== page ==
Actor Liv Tyler feeds her chameleonlike fashion persona with frequent shopping fixes.
Elizabeth Wallace gets a look at her loot.
Liv Tyler is a collector. Of shoes, scarves,
hats, accessories, and gadgets. "I have a
million pairs of beautiful shoes, and I
never wear them-ever!" the 21-year-old
actor says. "As a matter of fact, I've worn
the same pair of Prada shoes, these open-backed ones
with a plastic platform bottom
for years." She almost never wears
her stilettos, she says, because of "too
Like the night a few years back in
Prague, where she was making a film and
dressed up for the wrap party. "I wore these
amazing Doloe & Gabbana high heels that were black velvet
with white flowers, and we had to walk to the party, and by
the time we got there, I wanted my friends to carry me."
Since Armageddon, Tyler has filmed three movies back-to-back.
In Robert Altman's Cookie's Fortune, Tyler plays
a rebellious girl in conflict with her mother (Julianne
Moore) and aunt (Glenn Close). In Plunkett & MaCleane,
directed by Jake Scott (Ridley's son), Tyler plays a 'very
corseted' eighteenth-century aristocrat. In Onegin, directed
by Martha Fiennes (Ralph and Joseph's sister),
which is based on Pushkin's novel and set in 1830s Russia,
Tyler costars with Ralph Fiennes and Martin Donovan
as a young woman who marries a prince and wears
Now she's taking a break - giving herself time to indulge
her shopping habit. "I'm definitely a little bit of a
Shopaholic," she admits over lunch at Greenwich Village's
Grange Hall, lighting a cigarette with her Japanese gadget
lighter - a plastic baby chicken dressed in a space suit
with a helmet. "Not in an unhealthy way, but I love clothes
and I love things like shawls and hats, and I like having
really different, quirky, funny pieces. I'm really drawn to
things like a little headband or sweet shoes or a shawl."
On a recent Armageddon press tour to Tokyo. Tyler visited
one shop (where she got the lighter) and took away
two bags full of gadgets and toys for her friends.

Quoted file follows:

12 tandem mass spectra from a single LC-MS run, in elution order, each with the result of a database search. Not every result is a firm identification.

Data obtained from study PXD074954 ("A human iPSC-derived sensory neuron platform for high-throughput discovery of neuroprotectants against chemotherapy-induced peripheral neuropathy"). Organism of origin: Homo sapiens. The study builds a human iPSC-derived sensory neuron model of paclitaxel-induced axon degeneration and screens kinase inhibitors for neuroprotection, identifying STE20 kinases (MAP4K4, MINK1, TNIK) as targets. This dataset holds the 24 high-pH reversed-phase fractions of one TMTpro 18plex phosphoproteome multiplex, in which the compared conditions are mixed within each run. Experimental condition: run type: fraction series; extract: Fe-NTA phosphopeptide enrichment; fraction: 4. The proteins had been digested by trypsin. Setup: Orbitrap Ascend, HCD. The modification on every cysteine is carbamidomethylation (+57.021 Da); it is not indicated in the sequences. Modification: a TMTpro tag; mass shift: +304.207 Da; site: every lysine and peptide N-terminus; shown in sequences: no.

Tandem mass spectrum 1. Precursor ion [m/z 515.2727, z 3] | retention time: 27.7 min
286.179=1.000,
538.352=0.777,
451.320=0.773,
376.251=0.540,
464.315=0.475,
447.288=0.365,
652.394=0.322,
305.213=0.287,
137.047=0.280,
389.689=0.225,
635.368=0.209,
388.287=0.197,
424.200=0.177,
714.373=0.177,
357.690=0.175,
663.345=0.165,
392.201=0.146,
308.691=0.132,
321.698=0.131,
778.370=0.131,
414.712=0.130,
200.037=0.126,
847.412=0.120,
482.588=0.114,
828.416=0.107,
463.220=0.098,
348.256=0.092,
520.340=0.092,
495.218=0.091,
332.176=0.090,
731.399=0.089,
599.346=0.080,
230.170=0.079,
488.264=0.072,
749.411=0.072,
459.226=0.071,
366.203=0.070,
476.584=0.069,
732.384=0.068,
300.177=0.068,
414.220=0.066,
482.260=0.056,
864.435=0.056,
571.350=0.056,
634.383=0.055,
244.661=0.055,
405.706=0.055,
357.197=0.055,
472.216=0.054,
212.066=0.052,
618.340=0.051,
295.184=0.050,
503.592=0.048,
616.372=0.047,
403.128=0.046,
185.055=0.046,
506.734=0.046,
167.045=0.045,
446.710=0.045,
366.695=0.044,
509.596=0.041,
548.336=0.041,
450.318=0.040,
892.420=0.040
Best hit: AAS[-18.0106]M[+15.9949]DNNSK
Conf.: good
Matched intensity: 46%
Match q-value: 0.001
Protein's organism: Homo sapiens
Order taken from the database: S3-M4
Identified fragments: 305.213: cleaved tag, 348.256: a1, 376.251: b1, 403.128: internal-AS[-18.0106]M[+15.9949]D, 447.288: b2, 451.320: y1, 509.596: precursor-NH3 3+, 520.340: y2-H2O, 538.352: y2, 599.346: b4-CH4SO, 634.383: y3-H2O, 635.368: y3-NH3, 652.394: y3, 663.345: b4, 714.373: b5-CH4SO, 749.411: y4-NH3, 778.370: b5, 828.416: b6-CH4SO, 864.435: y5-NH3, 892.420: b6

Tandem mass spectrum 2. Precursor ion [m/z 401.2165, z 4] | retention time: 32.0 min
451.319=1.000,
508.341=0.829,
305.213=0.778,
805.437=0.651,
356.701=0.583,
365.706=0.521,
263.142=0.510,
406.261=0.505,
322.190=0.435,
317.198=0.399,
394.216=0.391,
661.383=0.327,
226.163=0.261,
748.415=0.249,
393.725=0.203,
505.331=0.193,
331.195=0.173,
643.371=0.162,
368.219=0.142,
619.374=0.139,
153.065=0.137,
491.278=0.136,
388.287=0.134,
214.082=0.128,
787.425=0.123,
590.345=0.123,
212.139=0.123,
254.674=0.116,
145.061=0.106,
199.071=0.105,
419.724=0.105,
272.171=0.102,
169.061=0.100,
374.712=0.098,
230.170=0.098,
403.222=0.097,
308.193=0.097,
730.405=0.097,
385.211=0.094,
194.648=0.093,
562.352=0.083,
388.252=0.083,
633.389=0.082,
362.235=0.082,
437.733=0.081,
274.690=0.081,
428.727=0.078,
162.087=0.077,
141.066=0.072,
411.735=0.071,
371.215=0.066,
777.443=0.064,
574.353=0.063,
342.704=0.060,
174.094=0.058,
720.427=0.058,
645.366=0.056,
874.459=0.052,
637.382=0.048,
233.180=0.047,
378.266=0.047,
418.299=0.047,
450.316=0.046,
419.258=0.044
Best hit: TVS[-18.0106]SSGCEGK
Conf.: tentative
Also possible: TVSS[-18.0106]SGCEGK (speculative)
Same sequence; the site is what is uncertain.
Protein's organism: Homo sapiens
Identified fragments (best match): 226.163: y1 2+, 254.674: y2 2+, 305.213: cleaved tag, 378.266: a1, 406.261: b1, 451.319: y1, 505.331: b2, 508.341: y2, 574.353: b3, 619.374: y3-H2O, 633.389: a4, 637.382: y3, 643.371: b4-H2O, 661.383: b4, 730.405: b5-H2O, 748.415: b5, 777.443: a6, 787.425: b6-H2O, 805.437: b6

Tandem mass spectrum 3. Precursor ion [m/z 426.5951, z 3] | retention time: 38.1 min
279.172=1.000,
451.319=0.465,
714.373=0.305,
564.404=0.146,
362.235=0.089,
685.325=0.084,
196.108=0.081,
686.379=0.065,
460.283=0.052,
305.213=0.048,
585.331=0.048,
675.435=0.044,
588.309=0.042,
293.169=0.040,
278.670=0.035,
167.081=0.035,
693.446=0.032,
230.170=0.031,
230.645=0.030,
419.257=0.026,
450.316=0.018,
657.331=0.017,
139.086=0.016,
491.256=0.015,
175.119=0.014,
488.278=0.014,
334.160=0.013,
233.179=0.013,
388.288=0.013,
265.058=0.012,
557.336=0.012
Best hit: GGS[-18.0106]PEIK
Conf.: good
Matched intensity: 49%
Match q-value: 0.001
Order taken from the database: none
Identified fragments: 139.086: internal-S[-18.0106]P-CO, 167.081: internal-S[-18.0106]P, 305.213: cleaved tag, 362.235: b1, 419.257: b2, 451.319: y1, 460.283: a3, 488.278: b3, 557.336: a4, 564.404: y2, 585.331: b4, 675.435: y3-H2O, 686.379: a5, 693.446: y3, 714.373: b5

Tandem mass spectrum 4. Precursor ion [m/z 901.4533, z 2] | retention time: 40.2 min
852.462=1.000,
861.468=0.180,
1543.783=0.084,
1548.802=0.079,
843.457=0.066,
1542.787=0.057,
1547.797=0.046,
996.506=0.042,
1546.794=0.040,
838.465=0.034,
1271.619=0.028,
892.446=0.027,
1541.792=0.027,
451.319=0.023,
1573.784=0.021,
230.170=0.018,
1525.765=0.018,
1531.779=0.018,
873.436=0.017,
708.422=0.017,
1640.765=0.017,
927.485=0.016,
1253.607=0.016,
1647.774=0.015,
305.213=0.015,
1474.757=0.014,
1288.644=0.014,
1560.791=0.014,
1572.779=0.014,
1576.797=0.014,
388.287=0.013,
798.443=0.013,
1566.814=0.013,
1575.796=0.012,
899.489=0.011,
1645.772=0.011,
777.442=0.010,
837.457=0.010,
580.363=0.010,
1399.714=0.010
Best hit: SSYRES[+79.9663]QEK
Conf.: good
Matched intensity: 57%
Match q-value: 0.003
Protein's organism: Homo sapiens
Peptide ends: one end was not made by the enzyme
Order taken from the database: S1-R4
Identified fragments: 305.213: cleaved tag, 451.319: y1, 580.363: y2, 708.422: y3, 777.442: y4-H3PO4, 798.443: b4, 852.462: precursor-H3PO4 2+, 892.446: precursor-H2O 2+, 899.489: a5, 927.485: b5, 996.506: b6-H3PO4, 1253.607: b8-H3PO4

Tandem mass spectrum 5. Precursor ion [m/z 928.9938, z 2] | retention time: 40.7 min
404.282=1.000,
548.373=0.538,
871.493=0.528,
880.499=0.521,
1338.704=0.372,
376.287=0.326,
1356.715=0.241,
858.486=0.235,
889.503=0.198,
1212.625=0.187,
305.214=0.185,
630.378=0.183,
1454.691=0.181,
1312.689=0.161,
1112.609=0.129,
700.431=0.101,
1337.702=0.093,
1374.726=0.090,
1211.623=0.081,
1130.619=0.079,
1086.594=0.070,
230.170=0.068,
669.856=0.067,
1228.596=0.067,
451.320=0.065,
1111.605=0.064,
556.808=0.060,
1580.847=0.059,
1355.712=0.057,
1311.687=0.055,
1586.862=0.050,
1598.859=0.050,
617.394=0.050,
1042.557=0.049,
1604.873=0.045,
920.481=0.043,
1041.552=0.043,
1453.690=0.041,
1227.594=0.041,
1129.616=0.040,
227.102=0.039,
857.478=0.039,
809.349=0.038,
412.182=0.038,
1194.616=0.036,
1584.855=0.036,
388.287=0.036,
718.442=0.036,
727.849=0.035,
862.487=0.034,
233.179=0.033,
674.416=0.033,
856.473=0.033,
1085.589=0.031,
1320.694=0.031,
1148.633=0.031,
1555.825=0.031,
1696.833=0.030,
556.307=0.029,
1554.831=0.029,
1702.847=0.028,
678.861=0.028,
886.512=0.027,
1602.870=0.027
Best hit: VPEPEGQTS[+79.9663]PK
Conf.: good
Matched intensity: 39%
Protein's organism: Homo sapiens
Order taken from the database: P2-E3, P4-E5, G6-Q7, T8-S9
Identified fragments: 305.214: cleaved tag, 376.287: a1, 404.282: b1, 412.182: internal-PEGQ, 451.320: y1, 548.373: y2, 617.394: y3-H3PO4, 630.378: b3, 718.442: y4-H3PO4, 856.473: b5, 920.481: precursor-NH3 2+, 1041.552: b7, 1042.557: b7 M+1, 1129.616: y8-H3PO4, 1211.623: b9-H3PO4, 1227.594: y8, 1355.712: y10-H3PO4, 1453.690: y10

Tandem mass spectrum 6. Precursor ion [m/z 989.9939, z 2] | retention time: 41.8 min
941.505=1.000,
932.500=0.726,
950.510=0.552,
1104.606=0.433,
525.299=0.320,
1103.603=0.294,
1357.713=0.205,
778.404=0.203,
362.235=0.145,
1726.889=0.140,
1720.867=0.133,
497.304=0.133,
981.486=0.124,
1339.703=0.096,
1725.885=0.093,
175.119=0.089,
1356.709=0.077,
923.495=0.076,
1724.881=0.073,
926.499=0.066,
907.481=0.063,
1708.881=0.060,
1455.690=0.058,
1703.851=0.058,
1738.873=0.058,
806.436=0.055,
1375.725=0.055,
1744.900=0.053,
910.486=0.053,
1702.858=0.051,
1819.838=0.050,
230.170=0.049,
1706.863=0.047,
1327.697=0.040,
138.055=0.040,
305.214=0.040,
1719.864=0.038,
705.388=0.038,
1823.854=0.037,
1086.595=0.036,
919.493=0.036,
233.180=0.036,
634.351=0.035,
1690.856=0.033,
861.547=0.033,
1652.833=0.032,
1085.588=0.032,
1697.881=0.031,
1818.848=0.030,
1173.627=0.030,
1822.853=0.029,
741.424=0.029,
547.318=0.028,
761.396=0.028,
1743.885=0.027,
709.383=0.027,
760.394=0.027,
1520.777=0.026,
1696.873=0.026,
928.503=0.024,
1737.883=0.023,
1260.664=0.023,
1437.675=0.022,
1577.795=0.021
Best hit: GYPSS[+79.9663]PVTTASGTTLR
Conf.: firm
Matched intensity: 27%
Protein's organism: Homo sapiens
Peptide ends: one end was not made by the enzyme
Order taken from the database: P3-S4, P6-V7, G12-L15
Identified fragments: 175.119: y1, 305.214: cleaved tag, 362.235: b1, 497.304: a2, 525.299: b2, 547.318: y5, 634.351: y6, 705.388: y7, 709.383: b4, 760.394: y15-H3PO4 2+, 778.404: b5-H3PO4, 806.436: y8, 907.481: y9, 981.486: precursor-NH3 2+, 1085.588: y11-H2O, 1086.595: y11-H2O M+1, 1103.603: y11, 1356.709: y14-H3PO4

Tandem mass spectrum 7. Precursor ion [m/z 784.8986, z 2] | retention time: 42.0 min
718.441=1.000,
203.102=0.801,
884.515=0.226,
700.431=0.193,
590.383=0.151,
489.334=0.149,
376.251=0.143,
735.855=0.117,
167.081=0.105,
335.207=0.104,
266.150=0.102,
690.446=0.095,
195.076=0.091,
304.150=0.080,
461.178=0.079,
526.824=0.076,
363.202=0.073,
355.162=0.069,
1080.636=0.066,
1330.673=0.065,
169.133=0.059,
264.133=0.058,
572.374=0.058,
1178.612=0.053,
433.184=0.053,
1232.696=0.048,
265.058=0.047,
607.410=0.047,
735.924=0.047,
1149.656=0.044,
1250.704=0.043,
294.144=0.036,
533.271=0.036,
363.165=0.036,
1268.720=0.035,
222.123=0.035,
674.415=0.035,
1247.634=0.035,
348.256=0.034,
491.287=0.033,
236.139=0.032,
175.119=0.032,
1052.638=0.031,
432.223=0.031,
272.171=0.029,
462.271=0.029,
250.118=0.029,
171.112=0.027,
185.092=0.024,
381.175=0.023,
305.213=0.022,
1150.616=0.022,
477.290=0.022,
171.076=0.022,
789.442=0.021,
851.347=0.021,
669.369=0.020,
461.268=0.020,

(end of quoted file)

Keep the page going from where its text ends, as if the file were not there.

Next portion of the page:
In London, Tyler always stops into Voyage, The Cross,
and Virginia, an "amazing secondhand shop" nearby.
"You walk in, and it's like a girl's dream: It's like a whorehouse
with big feathers, fans, and amazing gowns," she
says. "Beautiful silks and chiffons and layers and beautiful
piano scarves. I collect piano scarves."
When she's Stateside on the West Coast, it's the Beverly
Hills vintage shop Lily, where "everything's in mint
condition. Things that movie stars wore - very beautiful, all
perfect. I got the most amazing twenties green beaded dress,
like a perfect flapper dress, and it looks like the ocean. It's
unbelievable. I keep it in a little box; I haven't worn it yet."
At home in New York. Tyler is faithful to Marc Jacobs
for basics (his charcoal - gray floor-length wool overcoat
is her winter favorite), and to Prada, Miu Min, and Dolce
Gabbana for shoes. She calls her gold-sequined, wallet-size
Miu Miu purse "the most practical thing in the
world. It holds everything!" Tyler also frequents Nolita
boutiques like Zero, where she picked up her "dream
pair of comfort pants" - drawstring-ribbon-waisted - in
both gray and black.
Tyler's downtown Manhattan apartment is a museum
of her collectibles. "I have a lot of stuff I never wear, that I
just admire." she says. "I collect beautiful vintage dresses,
and get them all over the world, but I don't even really wear
them often, because I'm more comfortable in pants."
While Tyler has trouble defining 'style' ("it's just
something that someone has or doesn't have"), she
knows how to project her own-even as she changes her
look on a daily basis. Today she's in a three-quarter-sleeve
black sweater and tailored gray pants. She doesn't
remember who designed the top or pants, having
ripped out the tags, as she does with all of her clothes
("they're scratchy"). She livens up the look with Paul
Smith floral socks, Red or Dead blue-and-white suede
sneakers from London, and a brown vintage headband
in her short-cropped brown hair.
As at-ease as she is with her own style,
Tyler still gets uncomfortable about
public appearances. That's where
help from designers comes in.
"Dolce and Gabbana have been so
incredibly kind to me. They've made
me things in a week, flown them to
Cannes, and sent a fitter, so everything
fits me perfectly, and then
they'll give me the clothes. That's
such a generous gesture."
The generosity flows for Tyler.
Like when she attended December's Costume Institute
benefit at the Metropolitan Museum of Art. "Pamela
Dennis made me this dress in one day," she says, refer-
ring to her black fitted floor-length gown with a train and
a tulle shawl. "I went in in the morning and they were pinning
me in, and then Pamela came over that night. She
laid my shoes by my bed, laid the shawl out-it was so
beautiful of her. She didn't go home until 7:30, and she
had to be at the museum at eight." Fred Leighton added
diamonds to complete the look.
And how did the night turn out? Fine, once she got through
her entrance. "I had to walk up all those steps at the Met,"
she explains. And the paparazzi were "all screaming, and I
started tripping on my train a little, and my heart always
pounds and my knees sort of shake. I'm fine once I get inside,
but it's just that moment of . . . how to please everyone,
and then having to think about how you're standing or smiling.
It's really silly. I think we should all go in our pajamas."